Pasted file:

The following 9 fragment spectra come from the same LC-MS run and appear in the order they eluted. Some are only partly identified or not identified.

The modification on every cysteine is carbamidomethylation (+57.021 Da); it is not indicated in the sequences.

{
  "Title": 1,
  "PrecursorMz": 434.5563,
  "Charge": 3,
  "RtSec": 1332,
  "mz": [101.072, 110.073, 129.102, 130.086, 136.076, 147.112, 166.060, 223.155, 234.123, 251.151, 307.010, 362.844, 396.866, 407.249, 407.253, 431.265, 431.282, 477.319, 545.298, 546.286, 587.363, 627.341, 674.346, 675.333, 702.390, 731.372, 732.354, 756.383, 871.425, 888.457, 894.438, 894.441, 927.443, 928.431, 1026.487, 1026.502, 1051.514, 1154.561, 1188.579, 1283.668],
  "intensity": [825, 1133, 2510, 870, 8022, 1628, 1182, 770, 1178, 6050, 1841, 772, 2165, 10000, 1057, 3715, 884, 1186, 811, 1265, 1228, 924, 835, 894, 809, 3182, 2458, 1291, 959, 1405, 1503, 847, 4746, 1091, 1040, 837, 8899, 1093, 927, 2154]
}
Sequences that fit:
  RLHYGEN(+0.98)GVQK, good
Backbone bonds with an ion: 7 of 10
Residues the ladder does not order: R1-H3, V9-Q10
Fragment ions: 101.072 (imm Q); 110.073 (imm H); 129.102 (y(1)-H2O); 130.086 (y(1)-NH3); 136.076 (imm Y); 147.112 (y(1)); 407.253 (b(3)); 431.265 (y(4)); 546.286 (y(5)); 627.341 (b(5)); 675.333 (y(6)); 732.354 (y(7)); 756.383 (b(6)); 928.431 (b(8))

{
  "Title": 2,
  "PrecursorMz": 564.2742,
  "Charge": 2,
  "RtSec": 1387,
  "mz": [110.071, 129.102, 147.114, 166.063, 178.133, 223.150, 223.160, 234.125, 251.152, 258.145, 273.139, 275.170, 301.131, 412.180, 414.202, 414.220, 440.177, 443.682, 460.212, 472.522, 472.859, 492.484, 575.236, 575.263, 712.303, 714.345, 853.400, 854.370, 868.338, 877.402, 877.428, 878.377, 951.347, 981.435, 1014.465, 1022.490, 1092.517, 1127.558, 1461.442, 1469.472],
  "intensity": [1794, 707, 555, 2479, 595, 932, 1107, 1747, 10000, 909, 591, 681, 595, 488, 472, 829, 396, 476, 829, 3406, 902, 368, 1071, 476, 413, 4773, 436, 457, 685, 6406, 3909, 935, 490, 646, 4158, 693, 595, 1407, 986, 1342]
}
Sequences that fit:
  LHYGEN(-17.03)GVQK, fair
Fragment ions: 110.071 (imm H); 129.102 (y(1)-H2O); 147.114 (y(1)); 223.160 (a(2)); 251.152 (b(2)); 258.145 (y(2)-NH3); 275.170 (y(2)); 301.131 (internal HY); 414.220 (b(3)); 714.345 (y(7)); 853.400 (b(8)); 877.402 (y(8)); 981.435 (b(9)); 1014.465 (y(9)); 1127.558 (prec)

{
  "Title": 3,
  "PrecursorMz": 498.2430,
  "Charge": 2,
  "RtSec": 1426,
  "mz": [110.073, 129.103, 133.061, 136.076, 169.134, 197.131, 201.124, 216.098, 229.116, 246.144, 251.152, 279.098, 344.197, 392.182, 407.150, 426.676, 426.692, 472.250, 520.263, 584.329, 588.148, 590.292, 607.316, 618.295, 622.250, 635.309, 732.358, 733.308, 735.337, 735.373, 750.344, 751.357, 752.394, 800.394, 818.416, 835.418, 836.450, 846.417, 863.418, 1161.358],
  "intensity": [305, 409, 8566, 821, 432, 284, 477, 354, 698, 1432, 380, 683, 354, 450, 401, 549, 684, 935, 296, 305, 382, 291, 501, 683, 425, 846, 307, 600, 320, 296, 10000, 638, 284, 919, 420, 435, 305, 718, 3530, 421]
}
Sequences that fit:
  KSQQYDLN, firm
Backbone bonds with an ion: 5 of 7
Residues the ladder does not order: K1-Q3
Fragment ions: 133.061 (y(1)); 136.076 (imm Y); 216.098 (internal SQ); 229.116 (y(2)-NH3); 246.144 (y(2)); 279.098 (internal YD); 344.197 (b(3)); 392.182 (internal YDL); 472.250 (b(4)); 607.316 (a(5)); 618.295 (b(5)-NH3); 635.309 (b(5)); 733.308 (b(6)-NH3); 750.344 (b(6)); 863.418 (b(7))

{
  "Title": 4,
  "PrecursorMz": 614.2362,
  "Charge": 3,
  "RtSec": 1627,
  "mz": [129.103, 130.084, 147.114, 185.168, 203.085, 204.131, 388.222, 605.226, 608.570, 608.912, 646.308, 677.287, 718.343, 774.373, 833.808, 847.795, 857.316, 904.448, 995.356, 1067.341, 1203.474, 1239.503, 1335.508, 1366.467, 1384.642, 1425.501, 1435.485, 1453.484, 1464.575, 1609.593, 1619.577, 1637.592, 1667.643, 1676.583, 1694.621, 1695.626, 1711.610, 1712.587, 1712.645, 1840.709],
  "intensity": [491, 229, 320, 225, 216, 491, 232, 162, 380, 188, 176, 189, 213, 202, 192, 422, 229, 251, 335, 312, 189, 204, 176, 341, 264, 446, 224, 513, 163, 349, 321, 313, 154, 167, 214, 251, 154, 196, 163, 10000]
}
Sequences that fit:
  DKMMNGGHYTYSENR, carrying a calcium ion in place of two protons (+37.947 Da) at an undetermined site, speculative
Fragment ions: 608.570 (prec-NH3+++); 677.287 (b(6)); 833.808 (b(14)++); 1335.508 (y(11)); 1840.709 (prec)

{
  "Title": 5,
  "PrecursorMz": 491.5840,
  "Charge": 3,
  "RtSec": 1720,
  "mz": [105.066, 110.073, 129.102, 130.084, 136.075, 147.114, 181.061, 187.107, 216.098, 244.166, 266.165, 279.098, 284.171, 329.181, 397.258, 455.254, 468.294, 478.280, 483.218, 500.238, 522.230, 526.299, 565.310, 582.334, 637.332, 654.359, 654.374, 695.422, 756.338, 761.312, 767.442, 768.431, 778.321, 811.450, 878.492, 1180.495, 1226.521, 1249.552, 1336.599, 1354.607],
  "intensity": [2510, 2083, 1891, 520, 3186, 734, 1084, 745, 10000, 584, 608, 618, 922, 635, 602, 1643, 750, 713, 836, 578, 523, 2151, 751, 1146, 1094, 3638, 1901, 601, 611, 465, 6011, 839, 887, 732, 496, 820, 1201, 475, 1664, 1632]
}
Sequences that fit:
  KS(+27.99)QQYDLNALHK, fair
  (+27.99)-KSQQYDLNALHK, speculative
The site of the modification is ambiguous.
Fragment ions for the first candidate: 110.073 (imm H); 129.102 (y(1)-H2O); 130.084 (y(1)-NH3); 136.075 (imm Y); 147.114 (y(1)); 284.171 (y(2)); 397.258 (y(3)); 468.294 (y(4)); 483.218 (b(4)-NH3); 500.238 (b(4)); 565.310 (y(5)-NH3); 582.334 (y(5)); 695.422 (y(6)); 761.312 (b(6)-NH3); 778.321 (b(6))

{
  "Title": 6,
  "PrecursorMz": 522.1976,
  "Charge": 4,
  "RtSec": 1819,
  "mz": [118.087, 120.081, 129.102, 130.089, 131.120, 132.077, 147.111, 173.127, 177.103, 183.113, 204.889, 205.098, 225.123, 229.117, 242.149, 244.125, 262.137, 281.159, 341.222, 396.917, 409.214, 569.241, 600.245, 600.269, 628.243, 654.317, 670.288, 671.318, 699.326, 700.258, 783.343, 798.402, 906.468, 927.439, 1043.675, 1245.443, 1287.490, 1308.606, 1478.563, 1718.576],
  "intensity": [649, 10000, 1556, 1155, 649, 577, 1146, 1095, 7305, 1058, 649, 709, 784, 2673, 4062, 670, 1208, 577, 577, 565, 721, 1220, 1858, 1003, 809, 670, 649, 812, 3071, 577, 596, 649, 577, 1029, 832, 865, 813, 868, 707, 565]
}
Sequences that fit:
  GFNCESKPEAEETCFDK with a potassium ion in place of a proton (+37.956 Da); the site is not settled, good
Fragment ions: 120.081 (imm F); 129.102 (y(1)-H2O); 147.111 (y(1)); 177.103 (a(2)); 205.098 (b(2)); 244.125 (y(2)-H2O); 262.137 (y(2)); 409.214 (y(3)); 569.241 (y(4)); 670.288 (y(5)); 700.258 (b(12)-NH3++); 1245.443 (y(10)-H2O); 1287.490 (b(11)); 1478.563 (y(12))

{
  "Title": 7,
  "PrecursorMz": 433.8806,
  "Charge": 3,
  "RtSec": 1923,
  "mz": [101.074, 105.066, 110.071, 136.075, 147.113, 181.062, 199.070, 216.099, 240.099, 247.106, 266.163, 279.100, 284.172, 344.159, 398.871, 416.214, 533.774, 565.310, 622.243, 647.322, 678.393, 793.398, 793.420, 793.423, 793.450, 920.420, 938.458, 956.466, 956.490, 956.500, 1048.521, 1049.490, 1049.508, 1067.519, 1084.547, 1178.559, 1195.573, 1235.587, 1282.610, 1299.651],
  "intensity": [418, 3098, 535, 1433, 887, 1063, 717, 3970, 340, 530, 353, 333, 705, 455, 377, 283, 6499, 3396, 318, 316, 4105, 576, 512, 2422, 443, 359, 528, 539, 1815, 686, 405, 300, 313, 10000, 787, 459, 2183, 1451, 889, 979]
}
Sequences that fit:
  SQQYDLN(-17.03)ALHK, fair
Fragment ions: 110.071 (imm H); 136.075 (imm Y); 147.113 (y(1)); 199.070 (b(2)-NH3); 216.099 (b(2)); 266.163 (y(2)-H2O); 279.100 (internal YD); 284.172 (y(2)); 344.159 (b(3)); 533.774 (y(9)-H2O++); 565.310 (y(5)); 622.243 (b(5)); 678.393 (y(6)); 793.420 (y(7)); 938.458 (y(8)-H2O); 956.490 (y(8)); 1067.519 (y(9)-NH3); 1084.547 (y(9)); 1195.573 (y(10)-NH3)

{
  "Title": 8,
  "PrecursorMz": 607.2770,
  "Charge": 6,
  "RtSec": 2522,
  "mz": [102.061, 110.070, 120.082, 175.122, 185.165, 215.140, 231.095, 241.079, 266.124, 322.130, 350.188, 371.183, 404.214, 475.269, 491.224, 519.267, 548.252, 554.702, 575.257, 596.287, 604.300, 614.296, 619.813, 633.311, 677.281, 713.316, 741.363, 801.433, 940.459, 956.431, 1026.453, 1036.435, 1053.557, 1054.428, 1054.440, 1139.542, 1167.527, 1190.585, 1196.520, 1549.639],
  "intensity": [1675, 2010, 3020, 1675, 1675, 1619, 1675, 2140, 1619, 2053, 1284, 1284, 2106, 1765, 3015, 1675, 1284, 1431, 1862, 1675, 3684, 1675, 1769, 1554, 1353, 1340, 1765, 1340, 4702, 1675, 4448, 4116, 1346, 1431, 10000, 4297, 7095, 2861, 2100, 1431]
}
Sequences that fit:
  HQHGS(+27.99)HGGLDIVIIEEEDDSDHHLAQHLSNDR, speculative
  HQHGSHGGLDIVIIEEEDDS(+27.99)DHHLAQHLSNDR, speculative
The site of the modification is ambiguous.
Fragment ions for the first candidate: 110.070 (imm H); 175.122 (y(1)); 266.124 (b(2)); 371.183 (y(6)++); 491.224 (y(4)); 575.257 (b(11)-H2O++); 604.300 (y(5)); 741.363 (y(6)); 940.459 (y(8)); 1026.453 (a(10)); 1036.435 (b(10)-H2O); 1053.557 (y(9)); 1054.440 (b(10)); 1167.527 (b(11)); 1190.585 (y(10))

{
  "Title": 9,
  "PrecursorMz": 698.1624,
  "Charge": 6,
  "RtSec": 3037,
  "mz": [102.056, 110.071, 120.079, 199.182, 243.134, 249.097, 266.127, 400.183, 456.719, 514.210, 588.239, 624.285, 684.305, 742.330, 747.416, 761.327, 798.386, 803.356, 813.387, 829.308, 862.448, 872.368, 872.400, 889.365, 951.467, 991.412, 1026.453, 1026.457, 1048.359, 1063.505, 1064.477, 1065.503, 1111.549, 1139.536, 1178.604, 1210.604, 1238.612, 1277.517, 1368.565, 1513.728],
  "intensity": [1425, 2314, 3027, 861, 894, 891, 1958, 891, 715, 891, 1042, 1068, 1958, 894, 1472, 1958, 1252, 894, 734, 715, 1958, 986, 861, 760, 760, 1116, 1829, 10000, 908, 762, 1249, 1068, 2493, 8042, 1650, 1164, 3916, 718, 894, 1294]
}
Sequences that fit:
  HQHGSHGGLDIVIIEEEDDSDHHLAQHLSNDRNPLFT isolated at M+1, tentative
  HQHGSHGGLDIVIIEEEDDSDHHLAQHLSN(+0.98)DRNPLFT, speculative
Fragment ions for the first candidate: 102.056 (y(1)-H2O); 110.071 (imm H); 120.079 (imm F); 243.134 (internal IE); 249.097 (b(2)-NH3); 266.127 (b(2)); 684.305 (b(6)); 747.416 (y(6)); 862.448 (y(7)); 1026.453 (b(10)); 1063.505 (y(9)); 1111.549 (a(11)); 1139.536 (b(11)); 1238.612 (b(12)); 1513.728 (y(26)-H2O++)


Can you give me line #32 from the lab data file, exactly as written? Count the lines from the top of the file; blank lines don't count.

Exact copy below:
  "mz": [110.073, 129.103, 133.061, 136.076, 169.134, 197.131, 201.124, 216.098, 229.116, 246.144, 251.152, 279.098, 344.197, 392.182, 407.150, 426.676, 426.692, 472.250, 520.263, 584.329, 588.148, 590.292, 607.316, 618.295, 622.250, 635.309, 732.358, 733.308, 735.337, 735.373, 750.344, 751.357, 752.394, 800.394, 818.416, 835.418, 836.450, 846.417, 863.418, 1161.358],